Welfare recipients would need to be tested for illegal drugs — and come up clean — if they want to receive continued benefits under the terms of one bill designed to balance the state budget.
Sen. Russell Pearce, R-Mesa, said the provision might cost some money, at least initially, because the cost of the testing would be borne by the state Department of Economic Security. He said, though, it might save taxpayer funds in the long run.
But Pearce said that money is only part of what’s behind the plan. “There’s a moral issue here,” he said. “If you’re getting taxpayer benefits, and this isn’t money you’ve earned, you’re getting free stuff. The minimum ought to be that you ought to not be somebody that’s engaged in criminal activity.”
Beyond that, Pearce said he believes that the requirement would be “an incentive to folks to clean up their act.”
“A lot of the folks that are in desperate need are (that way) because they have a substance abuse problem,” he said. “So I’m hoping that this will drive them to get help — or at least protect the taxpayer from funding folks who need to get their act together.”
The specific welfare program is formally known as Temporary Assistance to Needy Families. It is designed to provide both financial help and work opportunities. While recipients are required to get work within two years of being ready, single parents with young children are exempt if they cannot find adequate child care.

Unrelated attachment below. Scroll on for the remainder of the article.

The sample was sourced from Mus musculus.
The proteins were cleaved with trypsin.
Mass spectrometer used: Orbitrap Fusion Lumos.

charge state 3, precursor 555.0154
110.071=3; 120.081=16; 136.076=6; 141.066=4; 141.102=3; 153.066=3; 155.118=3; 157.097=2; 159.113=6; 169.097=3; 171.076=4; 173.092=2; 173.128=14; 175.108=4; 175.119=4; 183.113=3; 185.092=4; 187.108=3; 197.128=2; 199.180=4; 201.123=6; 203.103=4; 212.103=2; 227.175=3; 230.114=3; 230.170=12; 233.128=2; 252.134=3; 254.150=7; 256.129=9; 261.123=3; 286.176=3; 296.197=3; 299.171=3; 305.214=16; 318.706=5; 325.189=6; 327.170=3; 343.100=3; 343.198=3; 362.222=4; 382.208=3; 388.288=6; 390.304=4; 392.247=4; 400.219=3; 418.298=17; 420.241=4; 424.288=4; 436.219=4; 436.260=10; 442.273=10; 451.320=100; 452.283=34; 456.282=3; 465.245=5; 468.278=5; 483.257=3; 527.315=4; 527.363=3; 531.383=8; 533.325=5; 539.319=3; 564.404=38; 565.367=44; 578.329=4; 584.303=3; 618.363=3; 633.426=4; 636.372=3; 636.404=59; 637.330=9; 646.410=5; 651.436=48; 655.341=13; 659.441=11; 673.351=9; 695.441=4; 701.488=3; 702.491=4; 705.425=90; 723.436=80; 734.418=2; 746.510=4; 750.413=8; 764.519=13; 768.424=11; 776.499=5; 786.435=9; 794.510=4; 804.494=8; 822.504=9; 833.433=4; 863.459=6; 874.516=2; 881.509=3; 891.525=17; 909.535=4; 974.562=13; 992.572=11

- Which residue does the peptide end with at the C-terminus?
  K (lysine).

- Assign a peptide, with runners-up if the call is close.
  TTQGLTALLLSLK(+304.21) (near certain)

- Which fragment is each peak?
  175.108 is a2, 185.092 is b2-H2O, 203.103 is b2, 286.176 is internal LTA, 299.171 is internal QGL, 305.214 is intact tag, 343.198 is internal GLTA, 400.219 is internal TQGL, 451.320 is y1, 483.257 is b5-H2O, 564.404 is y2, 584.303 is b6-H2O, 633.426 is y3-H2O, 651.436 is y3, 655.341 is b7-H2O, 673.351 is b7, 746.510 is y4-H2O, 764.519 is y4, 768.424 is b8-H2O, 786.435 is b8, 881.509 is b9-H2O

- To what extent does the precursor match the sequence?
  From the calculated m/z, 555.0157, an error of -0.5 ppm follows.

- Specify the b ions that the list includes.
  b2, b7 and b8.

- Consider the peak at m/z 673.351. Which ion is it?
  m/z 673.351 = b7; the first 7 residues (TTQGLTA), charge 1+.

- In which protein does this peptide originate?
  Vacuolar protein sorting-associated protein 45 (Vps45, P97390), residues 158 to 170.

Pearce said he does not believe that cutting aid to the parents will hurt the children. He said drug abuse harms families in both abuse and in addicts spending money on drugs instead of necessary items.
Senate Minority Leader Jorge Garcia, D-Tucson, said he is not convinced that any cost savings to the state will make up the several million dollars a year he believes the testing will cost. Nor does he believe that the threatened loss of a welfare check will result in addicts deciding to quit. “It’s just one more hurdle people in need have to jump through,” Garcia said of a testing requirement.
The required test would not check for alcohol. “Alcohol is a legal drug,” Pearce said. He said that makes it impossible to prove whether someone has an alcohol problem as opposed to just having had a beer at lunch.
About 84,000 people in 38,500 households, including 63,000 children, are receiving TANF funds, according to DES. DES spokeswoman Liz Barker Alvarez said she believes testing TANF recipients is permitted by federal law. She said DES is analyzing the measure “to determine how it could be implemented to achieve the expected savings.”